30/10/19 – Launch of the mental health through movement report

Speakers: Dr Martin Yelling, Stormbreak; Andy Anstey, England Athletics; Helen Clark, Lead Author

30 October  2019

All-Party Parliamentary Group on a Fit and Healthy Childhood

The Launch of the 14th Working Group Report: Positive Mental Health Through Movement

Chair: Steve McCabe MP

Speakers: Dr Martin Yelling, Stormbreak; Andy Anstey, England Athletics; Helen Clark, Lead Author

Chair’s Opening Remarks:

This report is the third in our unique APPG trilogy of reports on Child Mental Health. The report stands independently as do the others, but I would urge you to read all three to get a complete picture of the APPG’s developed policy on child mental health. We are indebted as always to our sponsors for all three; in this case the Universities of Bournemouth and Winchester.

This report differs considerably from the other two in the sequence; deliberately so. It is intended first and foremost to be a practical document – giving many instances of successful movement interventions with children and recording their beneficial effect on children’s mental health. Teachers, parents and all who work with them in whatever personal or professional capacity may like to study these with care and maybe adapt for their own local and individual purposes. The APPG is always keen to increase its stock of ‘what works’   – so if any of you can add to these examples, do not hesitate to contact our lead author, Helen Clark who is with us today.

If I have any plea to Government, it is that parents need help and guidance. They cannot be expected to dream up examples of what works for themselves and neither can teachers. This is where Government steps in with a role in piloting, recommending and showcasing good practice. There is a difference between nanny statist and damaging laissez faire practice. Good government is an efficacious balance in all things and for children to maintain good and stable mental health, the Government must also adopt this measured approach to advice and help.

Martin Yelling, Stormbreak

I’d like to begin by thanking the All Parliamentary Group on a Fit and Healthy Childhood for commissioning this report, the report co-sponsors, Bournemouth University and the University of Winchester, Helen Clark, the report lead author, and all of the contributors for their work in this report but also for the significant work they do every day in their respective fields striving to make some of the recommendations to support children’s mental health contained within this report a reality. It’s great to see so many people here this evening, like me, you’re here because you believe you can make a difference. We all want the same thing, we all see the same issues, we have a shared responsibility to try, in our own ways, to make a meaningful difference to the health and happiness of children today and in the future.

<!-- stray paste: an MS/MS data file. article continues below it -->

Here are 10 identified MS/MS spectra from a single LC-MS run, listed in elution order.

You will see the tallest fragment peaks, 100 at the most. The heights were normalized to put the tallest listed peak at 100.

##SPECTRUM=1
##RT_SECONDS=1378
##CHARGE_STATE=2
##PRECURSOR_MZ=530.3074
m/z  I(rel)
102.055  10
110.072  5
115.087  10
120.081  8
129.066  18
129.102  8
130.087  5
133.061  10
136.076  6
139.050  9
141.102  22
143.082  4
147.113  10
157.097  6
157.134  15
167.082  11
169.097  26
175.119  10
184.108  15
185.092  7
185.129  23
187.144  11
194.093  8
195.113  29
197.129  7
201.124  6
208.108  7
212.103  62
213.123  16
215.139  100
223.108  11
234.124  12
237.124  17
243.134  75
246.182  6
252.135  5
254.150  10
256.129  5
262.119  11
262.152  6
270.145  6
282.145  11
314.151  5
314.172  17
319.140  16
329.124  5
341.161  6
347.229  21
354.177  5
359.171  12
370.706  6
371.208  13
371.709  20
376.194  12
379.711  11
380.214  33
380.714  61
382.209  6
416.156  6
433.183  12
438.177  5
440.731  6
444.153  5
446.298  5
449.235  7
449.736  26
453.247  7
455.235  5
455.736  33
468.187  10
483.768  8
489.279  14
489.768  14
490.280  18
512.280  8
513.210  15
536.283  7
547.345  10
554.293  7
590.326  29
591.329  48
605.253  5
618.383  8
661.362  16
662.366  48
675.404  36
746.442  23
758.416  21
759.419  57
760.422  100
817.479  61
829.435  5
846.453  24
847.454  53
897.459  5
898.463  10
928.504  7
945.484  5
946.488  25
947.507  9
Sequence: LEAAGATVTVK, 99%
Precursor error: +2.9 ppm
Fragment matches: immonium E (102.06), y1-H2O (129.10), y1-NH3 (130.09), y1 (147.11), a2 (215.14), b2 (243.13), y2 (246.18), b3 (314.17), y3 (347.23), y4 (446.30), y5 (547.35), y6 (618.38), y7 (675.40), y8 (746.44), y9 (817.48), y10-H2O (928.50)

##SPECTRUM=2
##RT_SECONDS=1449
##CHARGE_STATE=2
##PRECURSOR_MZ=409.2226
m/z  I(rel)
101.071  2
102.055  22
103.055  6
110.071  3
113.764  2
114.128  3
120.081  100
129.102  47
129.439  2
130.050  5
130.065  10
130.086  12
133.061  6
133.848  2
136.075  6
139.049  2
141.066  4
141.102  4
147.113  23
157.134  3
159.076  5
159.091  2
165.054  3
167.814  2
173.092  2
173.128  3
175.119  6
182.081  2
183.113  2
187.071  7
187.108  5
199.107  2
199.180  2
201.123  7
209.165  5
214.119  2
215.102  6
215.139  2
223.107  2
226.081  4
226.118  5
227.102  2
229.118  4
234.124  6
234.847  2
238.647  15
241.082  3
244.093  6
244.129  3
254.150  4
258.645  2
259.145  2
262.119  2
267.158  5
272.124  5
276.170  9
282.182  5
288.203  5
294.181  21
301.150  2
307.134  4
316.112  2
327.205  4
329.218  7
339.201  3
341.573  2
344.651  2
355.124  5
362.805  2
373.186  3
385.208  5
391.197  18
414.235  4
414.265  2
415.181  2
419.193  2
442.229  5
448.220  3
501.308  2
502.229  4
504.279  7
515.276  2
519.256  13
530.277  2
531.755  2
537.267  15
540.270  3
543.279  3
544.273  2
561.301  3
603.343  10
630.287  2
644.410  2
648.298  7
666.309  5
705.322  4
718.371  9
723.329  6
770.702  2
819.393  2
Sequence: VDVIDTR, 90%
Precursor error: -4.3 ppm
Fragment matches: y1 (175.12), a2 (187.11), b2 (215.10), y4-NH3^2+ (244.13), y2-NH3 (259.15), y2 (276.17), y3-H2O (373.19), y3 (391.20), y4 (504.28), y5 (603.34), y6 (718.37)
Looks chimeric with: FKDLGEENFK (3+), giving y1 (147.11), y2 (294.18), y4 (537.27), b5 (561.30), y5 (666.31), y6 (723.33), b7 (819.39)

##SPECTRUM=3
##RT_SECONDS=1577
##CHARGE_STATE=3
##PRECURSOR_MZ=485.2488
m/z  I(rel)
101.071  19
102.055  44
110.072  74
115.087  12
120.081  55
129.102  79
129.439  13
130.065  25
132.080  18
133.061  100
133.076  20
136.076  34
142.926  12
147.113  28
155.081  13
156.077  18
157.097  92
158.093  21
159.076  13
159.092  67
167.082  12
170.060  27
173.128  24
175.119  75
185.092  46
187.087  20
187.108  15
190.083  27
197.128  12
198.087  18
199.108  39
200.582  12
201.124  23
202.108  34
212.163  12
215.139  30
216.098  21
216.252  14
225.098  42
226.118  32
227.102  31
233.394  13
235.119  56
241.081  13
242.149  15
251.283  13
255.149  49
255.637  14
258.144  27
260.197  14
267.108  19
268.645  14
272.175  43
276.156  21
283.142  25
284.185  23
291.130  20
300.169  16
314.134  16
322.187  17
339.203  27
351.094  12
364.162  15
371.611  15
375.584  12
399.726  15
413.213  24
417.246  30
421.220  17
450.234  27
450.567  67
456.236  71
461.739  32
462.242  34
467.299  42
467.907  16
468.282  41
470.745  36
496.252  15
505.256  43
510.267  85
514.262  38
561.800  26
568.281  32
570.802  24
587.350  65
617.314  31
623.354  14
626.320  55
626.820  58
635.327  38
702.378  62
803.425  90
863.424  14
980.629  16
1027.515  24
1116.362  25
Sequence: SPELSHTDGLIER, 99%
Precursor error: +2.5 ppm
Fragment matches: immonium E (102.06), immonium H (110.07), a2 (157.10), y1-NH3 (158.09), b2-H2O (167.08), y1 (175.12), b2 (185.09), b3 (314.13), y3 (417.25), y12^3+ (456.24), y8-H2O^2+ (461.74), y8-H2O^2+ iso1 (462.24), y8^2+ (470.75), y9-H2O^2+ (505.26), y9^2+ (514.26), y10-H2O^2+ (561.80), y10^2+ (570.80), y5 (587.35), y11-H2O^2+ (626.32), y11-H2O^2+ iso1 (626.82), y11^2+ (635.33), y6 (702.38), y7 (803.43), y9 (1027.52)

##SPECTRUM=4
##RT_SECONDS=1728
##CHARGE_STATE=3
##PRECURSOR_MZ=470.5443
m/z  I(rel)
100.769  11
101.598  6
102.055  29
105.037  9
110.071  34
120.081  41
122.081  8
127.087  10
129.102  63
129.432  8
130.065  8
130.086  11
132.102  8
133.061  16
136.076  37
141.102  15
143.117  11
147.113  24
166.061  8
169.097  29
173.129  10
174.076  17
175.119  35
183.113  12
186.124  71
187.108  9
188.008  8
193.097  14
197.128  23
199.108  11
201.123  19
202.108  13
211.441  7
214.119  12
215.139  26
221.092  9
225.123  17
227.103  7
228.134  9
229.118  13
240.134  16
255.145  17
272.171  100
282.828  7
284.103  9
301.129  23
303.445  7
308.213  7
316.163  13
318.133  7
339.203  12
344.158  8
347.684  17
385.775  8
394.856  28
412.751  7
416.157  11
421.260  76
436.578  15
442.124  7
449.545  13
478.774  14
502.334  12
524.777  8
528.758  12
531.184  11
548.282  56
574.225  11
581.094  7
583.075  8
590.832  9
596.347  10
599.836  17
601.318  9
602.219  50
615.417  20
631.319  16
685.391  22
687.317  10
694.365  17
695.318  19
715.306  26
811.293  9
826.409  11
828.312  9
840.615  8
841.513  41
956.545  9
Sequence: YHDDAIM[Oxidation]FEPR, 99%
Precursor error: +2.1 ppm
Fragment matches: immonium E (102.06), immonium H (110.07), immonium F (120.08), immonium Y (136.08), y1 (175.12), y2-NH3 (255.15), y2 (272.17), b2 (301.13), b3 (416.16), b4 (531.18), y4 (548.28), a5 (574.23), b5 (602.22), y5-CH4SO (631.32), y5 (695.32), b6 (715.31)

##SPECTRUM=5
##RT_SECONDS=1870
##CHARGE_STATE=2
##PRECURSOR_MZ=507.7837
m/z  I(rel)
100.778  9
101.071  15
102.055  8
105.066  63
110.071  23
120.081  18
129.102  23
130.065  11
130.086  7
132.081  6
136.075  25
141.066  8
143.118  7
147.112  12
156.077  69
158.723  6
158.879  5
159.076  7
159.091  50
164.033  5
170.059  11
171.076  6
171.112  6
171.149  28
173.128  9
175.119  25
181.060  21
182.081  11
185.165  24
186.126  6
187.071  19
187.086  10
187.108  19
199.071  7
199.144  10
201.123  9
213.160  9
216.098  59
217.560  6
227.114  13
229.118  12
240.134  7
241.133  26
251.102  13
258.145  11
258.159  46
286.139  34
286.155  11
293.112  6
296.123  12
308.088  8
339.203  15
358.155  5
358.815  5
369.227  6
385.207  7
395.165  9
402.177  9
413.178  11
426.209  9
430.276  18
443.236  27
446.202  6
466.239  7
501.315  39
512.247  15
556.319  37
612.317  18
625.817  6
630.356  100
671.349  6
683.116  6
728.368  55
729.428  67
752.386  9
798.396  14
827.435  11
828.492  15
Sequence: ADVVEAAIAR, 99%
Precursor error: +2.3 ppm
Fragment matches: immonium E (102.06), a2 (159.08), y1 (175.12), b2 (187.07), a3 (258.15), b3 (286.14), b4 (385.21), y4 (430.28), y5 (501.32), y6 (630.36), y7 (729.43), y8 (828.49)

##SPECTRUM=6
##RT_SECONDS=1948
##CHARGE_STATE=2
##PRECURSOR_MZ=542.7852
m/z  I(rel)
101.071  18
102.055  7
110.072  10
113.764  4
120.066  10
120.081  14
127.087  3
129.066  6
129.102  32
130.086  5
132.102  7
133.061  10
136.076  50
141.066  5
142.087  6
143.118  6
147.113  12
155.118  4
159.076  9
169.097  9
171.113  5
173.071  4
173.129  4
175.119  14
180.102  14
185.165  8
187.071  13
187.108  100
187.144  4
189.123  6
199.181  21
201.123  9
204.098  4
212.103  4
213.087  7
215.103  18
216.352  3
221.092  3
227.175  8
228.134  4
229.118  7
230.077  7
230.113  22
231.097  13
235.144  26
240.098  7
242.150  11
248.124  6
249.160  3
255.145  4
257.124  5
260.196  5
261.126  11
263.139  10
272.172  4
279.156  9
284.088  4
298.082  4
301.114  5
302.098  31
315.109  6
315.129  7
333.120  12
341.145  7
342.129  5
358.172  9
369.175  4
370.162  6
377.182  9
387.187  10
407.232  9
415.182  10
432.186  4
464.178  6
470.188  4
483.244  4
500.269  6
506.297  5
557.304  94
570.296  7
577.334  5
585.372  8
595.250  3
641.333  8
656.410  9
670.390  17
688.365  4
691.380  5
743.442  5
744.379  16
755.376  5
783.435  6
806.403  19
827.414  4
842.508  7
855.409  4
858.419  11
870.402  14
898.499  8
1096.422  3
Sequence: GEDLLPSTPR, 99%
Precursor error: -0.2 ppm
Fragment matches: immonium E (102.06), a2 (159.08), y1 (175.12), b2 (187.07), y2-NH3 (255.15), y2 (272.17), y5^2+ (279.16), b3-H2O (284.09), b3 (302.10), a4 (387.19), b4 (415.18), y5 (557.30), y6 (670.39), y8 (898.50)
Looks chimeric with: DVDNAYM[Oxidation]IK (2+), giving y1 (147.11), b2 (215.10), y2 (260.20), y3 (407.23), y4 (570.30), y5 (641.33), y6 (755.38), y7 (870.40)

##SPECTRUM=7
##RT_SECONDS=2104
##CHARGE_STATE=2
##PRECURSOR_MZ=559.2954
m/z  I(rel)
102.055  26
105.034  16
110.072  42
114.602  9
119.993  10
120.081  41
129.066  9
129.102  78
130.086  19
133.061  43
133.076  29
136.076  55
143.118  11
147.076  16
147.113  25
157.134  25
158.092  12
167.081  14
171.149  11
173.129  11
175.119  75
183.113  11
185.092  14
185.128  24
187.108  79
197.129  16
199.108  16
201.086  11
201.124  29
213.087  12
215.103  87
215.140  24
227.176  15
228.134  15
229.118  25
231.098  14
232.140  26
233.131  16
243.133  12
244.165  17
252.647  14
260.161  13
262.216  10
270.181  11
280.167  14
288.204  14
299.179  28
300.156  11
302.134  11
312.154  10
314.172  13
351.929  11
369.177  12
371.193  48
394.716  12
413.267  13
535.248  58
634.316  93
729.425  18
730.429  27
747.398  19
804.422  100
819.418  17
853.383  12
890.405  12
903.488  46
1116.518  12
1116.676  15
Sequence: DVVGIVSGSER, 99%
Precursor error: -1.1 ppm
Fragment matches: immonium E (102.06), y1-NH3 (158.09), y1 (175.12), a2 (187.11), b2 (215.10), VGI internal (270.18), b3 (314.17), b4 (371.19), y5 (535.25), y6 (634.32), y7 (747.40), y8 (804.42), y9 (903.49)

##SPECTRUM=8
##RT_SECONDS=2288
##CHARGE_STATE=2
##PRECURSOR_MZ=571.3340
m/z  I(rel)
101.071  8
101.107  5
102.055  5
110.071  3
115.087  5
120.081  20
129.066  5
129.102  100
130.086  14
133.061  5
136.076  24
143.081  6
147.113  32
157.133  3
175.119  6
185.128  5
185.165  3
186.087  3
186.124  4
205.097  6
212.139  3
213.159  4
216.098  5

For children and young people, mental health is a foundation of healthy development and problems arising from it can emerge at different times, in complex ways and be present throughout a lifetime. Despite feeling a touch of imposter syndrome right now, I’m going to share more about why this report is topical, timely and hugely important. I’m 47. I’ve 3 children, twin boys aged 6 and a 10 year old daughter. I’m doing my best at adulting with all of the real life complexities that involves for me in my context, given my background and experiences. I’m sure that’s the same for many of you here today. It doesn’t always go totally to plan, sometimes I make mistakes, sometimes I manage better than others. Mostly I’m doing ok, frequently I feel like I’m failing, occasionally I feel like I’m winning at life. As a nearly grown up, what I do know now (and that’s really important), is that through appropriate, purposeful, regular movement for me, I can mostly navigate my way through life with reasonable success (whatever that may mean!). As a child I didn’t know this. I may have felt it, but I didn’t know it, I didn’t know what to do. I didn’t have a framework around me.